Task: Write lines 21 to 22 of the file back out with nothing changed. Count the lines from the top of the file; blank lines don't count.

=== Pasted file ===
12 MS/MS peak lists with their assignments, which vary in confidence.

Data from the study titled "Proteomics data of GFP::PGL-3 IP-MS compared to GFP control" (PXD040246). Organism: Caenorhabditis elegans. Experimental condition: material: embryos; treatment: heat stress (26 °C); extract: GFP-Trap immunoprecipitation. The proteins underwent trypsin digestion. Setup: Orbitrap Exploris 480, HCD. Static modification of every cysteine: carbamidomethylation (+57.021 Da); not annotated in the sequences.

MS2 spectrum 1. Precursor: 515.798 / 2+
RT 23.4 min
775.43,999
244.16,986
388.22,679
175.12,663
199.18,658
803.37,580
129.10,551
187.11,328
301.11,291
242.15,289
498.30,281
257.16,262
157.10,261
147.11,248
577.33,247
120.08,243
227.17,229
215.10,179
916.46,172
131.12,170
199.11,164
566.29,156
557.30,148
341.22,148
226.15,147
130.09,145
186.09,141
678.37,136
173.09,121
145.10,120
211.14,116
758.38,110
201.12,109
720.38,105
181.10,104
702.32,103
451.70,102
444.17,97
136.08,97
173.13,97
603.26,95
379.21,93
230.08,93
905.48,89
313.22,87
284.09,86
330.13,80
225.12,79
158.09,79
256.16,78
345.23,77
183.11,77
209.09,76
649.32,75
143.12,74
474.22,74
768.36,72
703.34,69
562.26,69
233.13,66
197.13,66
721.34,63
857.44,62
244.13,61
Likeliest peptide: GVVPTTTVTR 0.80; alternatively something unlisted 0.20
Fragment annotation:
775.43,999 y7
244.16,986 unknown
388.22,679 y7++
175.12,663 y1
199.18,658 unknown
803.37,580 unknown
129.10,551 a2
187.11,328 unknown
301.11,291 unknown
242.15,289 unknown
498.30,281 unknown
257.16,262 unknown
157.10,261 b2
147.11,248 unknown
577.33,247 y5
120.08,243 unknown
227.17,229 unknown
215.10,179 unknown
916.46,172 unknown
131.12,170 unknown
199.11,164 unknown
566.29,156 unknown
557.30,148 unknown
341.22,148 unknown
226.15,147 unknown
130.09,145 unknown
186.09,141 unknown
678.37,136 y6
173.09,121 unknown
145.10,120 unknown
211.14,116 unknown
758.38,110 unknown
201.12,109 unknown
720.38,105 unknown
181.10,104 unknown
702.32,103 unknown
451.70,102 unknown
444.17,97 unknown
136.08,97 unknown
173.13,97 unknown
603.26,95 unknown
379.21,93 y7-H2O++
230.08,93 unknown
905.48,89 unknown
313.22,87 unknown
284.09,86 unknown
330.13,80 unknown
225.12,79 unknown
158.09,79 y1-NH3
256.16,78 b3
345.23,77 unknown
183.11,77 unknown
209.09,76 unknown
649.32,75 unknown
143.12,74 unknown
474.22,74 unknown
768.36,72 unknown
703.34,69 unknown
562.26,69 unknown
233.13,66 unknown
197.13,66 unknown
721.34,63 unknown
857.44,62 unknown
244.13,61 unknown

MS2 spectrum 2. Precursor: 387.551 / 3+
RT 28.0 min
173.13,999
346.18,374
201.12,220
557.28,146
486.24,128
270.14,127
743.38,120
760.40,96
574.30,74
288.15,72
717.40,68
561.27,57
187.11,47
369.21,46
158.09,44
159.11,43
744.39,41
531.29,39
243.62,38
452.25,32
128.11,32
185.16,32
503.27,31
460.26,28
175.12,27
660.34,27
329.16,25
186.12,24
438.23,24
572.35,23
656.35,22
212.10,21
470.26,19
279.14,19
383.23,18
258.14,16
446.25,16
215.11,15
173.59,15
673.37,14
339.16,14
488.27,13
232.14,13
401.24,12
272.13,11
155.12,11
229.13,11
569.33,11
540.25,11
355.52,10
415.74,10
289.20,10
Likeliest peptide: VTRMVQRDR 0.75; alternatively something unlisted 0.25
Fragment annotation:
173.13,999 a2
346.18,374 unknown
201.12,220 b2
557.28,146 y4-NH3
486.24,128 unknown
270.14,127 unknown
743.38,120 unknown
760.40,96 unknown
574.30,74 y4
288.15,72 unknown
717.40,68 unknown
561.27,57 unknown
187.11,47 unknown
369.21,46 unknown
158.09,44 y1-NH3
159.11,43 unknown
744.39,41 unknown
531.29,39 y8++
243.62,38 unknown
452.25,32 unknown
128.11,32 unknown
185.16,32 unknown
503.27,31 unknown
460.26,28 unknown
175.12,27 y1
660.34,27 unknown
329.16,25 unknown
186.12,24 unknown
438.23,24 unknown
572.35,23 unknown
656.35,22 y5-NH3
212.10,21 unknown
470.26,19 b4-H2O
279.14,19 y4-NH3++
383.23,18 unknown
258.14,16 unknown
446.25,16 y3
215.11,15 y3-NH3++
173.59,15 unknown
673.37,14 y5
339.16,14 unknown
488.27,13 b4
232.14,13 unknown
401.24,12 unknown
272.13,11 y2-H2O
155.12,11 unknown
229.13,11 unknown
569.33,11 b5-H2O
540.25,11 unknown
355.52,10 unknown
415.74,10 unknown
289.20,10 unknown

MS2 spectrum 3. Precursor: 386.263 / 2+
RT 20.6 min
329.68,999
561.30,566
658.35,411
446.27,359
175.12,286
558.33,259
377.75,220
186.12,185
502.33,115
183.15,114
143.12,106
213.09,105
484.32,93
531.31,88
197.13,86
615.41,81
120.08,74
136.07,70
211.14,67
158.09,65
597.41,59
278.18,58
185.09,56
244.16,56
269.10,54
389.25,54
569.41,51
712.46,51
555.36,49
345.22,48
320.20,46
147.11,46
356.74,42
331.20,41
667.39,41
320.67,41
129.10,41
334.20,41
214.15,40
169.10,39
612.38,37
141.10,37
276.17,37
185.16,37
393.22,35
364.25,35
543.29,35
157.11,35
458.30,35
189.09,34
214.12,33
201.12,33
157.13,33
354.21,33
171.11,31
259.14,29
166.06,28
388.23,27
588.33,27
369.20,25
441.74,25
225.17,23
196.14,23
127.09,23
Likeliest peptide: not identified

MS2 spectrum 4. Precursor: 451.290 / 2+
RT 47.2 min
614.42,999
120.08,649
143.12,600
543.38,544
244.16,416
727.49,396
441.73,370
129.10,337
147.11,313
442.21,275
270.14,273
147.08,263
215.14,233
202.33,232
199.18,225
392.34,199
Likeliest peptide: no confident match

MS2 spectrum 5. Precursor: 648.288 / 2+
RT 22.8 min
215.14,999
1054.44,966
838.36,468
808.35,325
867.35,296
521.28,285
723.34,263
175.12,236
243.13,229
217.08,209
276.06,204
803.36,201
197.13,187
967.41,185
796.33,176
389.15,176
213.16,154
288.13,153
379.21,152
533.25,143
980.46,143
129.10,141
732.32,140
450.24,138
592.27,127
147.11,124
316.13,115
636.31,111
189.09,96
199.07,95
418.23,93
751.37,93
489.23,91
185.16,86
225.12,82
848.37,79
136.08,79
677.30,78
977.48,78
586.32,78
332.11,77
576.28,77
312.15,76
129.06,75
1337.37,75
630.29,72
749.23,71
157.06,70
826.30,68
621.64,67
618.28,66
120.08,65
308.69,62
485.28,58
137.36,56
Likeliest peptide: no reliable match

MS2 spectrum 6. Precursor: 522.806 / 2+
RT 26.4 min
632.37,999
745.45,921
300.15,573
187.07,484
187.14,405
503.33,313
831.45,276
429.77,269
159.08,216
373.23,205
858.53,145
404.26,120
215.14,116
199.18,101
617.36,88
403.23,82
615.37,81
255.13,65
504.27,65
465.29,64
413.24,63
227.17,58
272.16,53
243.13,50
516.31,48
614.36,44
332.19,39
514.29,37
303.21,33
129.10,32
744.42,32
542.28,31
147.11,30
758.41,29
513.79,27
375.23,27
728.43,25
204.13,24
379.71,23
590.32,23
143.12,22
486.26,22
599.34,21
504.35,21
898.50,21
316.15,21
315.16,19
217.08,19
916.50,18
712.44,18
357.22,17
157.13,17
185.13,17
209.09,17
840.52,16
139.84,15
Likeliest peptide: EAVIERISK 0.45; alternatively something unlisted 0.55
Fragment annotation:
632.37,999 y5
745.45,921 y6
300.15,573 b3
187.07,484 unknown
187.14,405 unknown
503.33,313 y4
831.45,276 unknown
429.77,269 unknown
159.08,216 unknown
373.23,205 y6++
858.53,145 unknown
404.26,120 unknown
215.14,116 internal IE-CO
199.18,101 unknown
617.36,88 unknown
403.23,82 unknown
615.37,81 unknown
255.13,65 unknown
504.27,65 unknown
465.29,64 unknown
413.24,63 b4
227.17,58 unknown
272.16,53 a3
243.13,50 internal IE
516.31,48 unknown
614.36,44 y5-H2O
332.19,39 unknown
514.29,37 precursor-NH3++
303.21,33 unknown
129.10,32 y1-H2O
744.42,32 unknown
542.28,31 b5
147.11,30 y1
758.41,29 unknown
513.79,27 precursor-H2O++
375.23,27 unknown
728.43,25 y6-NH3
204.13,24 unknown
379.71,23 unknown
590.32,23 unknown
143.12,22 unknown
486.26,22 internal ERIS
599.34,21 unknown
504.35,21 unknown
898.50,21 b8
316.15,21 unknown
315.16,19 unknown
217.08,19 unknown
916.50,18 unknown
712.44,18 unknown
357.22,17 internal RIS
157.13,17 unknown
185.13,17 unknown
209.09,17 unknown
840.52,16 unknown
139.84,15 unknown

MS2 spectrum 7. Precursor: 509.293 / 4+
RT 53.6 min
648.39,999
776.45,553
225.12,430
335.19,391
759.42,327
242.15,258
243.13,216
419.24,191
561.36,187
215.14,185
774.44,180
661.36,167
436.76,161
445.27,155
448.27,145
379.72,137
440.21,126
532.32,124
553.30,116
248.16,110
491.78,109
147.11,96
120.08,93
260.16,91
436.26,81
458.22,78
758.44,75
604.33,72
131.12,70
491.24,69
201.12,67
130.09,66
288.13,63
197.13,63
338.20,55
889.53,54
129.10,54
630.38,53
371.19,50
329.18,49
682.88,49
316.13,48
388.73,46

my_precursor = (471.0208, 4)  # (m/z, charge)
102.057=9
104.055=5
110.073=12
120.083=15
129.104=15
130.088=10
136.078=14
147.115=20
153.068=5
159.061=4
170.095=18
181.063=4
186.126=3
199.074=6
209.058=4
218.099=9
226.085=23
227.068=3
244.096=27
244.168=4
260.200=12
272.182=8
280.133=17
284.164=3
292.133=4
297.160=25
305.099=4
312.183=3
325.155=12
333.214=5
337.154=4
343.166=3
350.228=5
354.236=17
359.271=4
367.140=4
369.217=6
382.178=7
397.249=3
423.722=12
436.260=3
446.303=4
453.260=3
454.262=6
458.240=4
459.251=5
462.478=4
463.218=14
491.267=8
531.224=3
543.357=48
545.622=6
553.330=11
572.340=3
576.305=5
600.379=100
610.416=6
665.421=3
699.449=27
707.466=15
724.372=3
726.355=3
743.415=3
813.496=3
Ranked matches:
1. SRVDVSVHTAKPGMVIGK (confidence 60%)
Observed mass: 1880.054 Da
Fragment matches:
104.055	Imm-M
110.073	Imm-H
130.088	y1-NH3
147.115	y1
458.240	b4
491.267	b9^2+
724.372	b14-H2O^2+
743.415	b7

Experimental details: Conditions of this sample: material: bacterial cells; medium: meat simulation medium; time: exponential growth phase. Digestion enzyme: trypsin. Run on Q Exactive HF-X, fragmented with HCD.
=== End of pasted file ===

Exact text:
227.17,229
215.10,179